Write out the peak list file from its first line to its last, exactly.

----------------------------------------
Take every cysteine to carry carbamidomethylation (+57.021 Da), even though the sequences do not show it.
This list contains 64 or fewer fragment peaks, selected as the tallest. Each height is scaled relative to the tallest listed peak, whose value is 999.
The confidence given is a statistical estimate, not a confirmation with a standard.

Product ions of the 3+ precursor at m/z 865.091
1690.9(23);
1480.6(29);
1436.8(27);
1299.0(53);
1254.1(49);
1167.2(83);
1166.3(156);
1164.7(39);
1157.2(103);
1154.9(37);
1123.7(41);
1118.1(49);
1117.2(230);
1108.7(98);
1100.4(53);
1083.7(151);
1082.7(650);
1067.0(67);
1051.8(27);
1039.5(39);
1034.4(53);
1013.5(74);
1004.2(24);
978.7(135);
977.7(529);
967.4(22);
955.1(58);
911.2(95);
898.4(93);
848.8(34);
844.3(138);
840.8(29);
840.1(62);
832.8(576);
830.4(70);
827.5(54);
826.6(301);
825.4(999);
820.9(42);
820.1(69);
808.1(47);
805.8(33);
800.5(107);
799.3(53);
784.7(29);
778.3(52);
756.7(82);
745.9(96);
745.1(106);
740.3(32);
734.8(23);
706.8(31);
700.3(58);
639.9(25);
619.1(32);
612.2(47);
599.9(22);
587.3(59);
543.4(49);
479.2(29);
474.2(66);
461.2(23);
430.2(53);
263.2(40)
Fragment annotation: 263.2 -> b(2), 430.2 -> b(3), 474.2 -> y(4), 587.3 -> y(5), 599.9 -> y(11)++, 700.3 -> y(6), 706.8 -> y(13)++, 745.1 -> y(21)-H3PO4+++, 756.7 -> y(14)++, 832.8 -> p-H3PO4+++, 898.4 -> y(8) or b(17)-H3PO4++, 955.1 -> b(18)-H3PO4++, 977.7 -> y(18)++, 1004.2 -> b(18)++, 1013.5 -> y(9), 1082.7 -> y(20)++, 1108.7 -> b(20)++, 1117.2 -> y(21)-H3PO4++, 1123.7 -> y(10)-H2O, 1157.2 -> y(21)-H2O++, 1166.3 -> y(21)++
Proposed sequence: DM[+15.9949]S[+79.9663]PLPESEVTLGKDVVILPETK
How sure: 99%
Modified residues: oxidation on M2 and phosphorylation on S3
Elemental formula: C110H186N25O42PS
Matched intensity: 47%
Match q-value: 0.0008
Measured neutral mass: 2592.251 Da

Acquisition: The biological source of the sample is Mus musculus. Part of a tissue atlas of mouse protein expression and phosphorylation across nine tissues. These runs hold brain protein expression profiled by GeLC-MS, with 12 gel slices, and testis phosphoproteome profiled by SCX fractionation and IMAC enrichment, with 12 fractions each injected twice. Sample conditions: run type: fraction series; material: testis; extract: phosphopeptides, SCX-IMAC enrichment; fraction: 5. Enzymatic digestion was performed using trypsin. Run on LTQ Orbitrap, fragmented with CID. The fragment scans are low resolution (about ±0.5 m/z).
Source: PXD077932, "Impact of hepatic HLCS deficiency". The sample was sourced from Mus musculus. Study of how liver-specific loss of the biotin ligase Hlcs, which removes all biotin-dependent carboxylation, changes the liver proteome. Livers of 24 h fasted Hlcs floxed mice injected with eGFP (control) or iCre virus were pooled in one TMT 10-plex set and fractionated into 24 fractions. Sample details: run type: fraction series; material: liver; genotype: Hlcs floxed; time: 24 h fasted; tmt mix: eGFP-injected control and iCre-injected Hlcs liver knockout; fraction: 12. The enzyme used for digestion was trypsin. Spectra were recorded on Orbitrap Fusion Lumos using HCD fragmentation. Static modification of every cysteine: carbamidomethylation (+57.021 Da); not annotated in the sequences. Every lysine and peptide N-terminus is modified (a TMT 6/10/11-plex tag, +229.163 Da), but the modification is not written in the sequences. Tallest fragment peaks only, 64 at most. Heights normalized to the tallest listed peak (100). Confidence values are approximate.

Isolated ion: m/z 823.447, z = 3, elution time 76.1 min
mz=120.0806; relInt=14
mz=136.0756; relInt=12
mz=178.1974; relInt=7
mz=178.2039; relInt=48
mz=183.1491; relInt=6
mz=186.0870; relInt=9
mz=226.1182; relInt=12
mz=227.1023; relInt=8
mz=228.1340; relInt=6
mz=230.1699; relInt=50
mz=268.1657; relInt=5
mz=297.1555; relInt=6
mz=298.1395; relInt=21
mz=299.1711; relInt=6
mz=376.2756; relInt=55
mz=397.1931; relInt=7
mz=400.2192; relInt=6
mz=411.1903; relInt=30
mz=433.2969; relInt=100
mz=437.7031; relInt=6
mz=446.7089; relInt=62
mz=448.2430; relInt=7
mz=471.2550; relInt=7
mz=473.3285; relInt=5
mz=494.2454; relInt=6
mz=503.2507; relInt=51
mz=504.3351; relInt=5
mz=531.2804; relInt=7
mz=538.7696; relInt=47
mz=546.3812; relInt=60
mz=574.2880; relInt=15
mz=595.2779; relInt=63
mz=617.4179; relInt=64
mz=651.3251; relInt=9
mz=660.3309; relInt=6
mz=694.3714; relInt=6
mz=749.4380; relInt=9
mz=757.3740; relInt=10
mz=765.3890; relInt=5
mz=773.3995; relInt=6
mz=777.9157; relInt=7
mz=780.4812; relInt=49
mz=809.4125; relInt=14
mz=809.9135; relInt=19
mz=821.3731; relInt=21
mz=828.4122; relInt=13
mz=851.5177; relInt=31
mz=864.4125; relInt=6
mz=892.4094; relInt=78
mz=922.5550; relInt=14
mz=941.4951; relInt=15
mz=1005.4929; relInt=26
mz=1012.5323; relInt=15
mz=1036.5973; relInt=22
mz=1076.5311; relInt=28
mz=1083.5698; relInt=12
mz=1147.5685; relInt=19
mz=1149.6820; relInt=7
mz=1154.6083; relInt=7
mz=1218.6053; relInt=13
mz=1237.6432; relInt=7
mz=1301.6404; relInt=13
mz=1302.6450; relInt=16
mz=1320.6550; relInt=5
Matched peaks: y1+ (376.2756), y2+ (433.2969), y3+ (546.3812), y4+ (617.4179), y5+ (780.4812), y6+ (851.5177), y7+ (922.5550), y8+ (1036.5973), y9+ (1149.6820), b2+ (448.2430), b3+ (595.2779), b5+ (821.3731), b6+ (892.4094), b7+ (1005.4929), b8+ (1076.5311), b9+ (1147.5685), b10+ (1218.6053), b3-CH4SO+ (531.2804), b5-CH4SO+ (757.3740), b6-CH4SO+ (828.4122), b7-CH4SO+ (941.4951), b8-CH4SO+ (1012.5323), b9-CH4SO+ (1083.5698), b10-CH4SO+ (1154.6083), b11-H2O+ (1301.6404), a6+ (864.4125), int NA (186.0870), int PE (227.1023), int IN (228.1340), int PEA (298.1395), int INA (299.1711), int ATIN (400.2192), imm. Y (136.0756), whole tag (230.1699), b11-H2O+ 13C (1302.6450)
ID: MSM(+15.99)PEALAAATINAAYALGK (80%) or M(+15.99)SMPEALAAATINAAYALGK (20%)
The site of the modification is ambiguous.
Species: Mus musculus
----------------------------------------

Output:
Take every cysteine to carry carbamidomethylation (+57.021 Da), even though the sequences do not show it.
This list contains 64 or fewer fragment peaks, selected as the tallest. Each height is scaled relative to the tallest listed peak, whose value is 999.
The confidence given is a statistical estimate, not a confirmation with a standard.

Product ions of the 3+ precursor at m/z 865.091
1690.9(23);
1480.6(29);
1436.8(27);
1299.0(53);
1254.1(49);
1167.2(83);
1166.3(156);
1164.7(39);
1157.2(103);
1154.9(37);
1123.7(41);
1118.1(49);
1117.2(230);
1108.7(98);
1100.4(53);
1083.7(151);
1082.7(650);
1067.0(67);
1051.8(27);
1039.5(39);
1034.4(53);
1013.5(74);
1004.2(24);
978.7(135);
977.7(529);
967.4(22);
955.1(58);
911.2(95);
898.4(93);
848.8(34);
844.3(138);
840.8(29);
840.1(62);
832.8(576);
830.4(70);
827.5(54);
826.6(301);
825.4(999);
820.9(42);
820.1(69);
808.1(47);
805.8(33);
800.5(107);
799.3(53);
784.7(29);
778.3(52);
756.7(82);
745.9(96);
745.1(106);
740.3(32);
734.8(23);
706.8(31);
700.3(58);
639.9(25);
619.1(32);
612.2(47);
599.9(22);
587.3(59);
543.4(49);
479.2(29);
474.2(66);
461.2(23);
430.2(53);
263.2(40)
Fragment annotation: 263.2 -> b(2), 430.2 -> b(3), 474.2 -> y(4), 587.3 -> y(5), 599.9 -> y(11)++, 700.3 -> y(6), 706.8 -> y(13)++, 745.1 -> y(21)-H3PO4+++, 756.7 -> y(14)++, 832.8 -> p-H3PO4+++, 898.4 -> y(8) or b(17)-H3PO4++, 955.1 -> b(18)-H3PO4++, 977.7 -> y(18)++, 1004.2 -> b(18)++, 1013.5 -> y(9), 1082.7 -> y(20)++, 1108.7 -> b(20)++, 1117.2 -> y(21)-H3PO4++, 1123.7 -> y(10)-H2O, 1157.2 -> y(21)-H2O++, 1166.3 -> y(21)++
Proposed sequence: DM[+15.9949]S[+79.9663]PLPESEVTLGKDVVILPETK
How sure: 99%
Modified residues: oxidation on M2 and phosphorylation on S3
Elemental formula: C110H186N25O42PS
Matched intensity: 47%
Match q-value: 0.0008
Measured neutral mass: 2592.251 Da

Acquisition: The biological source of the sample is Mus musculus. Part of a tissue atlas of mouse protein expression and phosphorylation across nine tissues. These runs hold brain protein expression profiled by GeLC-MS, with 12 gel slices, and testis phosphoproteome profiled by SCX fractionation and IMAC enrichment, with 12 fractions each injected twice. Sample conditions: run type: fraction series; material: testis; extract: phosphopeptides, SCX-IMAC enrichment; fraction: 5. Enzymatic digestion was performed using trypsin. Run on LTQ Orbitrap, fragmented with CID. The fragment scans are low resolution (about ±0.5 m/z).
Source: PXD077932, "Impact of hepatic HLCS deficiency". The sample was sourced from Mus musculus. Study of how liver-specific loss of the biotin ligase Hlcs, which removes all biotin-dependent carboxylation, changes the liver proteome. Livers of 24 h fasted Hlcs floxed mice injected with eGFP (control) or iCre virus were pooled in one TMT 10-plex set and fractionated into 24 fractions. Sample details: run type: fraction series; material: liver; genotype: Hlcs floxed; time: 24 h fasted; tmt mix: eGFP-injected control and iCre-injected Hlcs liver knockout; fraction: 12. The enzyme used for digestion was trypsin. Spectra were recorded on Orbitrap Fusion Lumos using HCD fragmentation. Static modification of every cysteine: carbamidomethylation (+57.021 Da); not annotated in the sequences. Every lysine and peptide N-terminus is modified (a TMT 6/10/11-plex tag, +229.163 Da), but the modification is not written in the sequences. Tallest fragment peaks only, 64 at most. Heights normalized to the tallest listed peak (100). Confidence values are approximate.

Isolated ion: m/z 823.447, z = 3, elution time 76.1 min
mz=120.0806; relInt=14
mz=136.0756; relInt=12
mz=178.1974; relInt=7
mz=178.2039; relInt=48
mz=183.1491; relInt=6
mz=186.0870; relInt=9
mz=226.1182; relInt=12
mz=227.1023; relInt=8
mz=228.1340; relInt=6
mz=230.1699; relInt=50
mz=268.1657; relInt=5
mz=297.1555; relInt=6
mz=298.1395; relInt=21
mz=299.1711; relInt=6
mz=376.2756; relInt=55
mz=397.1931; relInt=7
mz=400.2192; relInt=6
mz=411.1903; relInt=30
mz=433.2969; relInt=100
mz=437.7031; relInt=6
mz=446.7089; relInt=62
mz=448.2430; relInt=7
mz=471.2550; relInt=7
mz=473.3285; relInt=5
mz=494.2454; relInt=6
mz=503.2507; relInt=51
mz=504.3351; relInt=5
mz=531.2804; relInt=7
mz=538.7696; relInt=47
mz=546.3812; relInt=60
mz=574.2880; relInt=15
mz=595.2779; relInt=63
mz=617.4179; relInt=64
mz=651.3251; relInt=9
mz=660.3309; relInt=6
mz=694.3714; relInt=6
mz=749.4380; relInt=9
mz=757.3740; relInt=10
mz=765.3890; relInt=5
mz=773.3995; relInt=6
mz=777.9157; relInt=7
mz=780.4812; relInt=49
mz=809.4125; relInt=14
mz=809.9135; relInt=19
mz=821.3731; relInt=21
mz=828.4122; relInt=13
mz=851.5177; relInt=31
mz=864.4125; relInt=6
mz=892.4094; relInt=78
mz=922.5550; relInt=14
mz=941.4951; relInt=15
mz=1005.4929; relInt=26
mz=1012.5323; relInt=15
mz=1036.5973; relInt=22
mz=1076.5311; relInt=28
mz=1083.5698; relInt=12
mz=1147.5685; relInt=19
mz=1149.6820; relInt=7
mz=1154.6083; relInt=7
mz=1218.6053; relInt=13
mz=1237.6432; relInt=7
mz=1301.6404; relInt=13
mz=1302.6450; relInt=16
mz=1320.6550; relInt=5
Matched peaks: y1+ (376.2756), y2+ (433.2969), y3+ (546.3812), y4+ (617.4179), y5+ (780.4812), y6+ (851.5177), y7+ (922.5550), y8+ (1036.5973), y9+ (1149.6820), b2+ (448.2430), b3+ (595.2779), b5+ (821.3731), b6+ (892.4094), b7+ (1005.4929), b8+ (1076.5311), b9+ (1147.5685), b10+ (1218.6053), b3-CH4SO+ (531.2804), b5-CH4SO+ (757.3740), b6-CH4SO+ (828.4122), b7-CH4SO+ (941.4951), b8-CH4SO+ (1012.5323), b9-CH4SO+ (1083.5698), b10-CH4SO+ (1154.6083), b11-H2O+ (1301.6404), a6+ (864.4125), int NA (186.0870), int PE (227.1023), int IN (228.1340), int PEA (298.1395), int INA (299.1711), int ATIN (400.2192), imm. Y (136.0756), whole tag (230.1699), b11-H2O+ 13C (1302.6450)
ID: MSM(+15.99)PEALAAATINAAYALGK (80%) or M(+15.99)SMPEALAAATINAAYALGK (20%)
The site of the modification is ambiguous.
Species: Mus musculus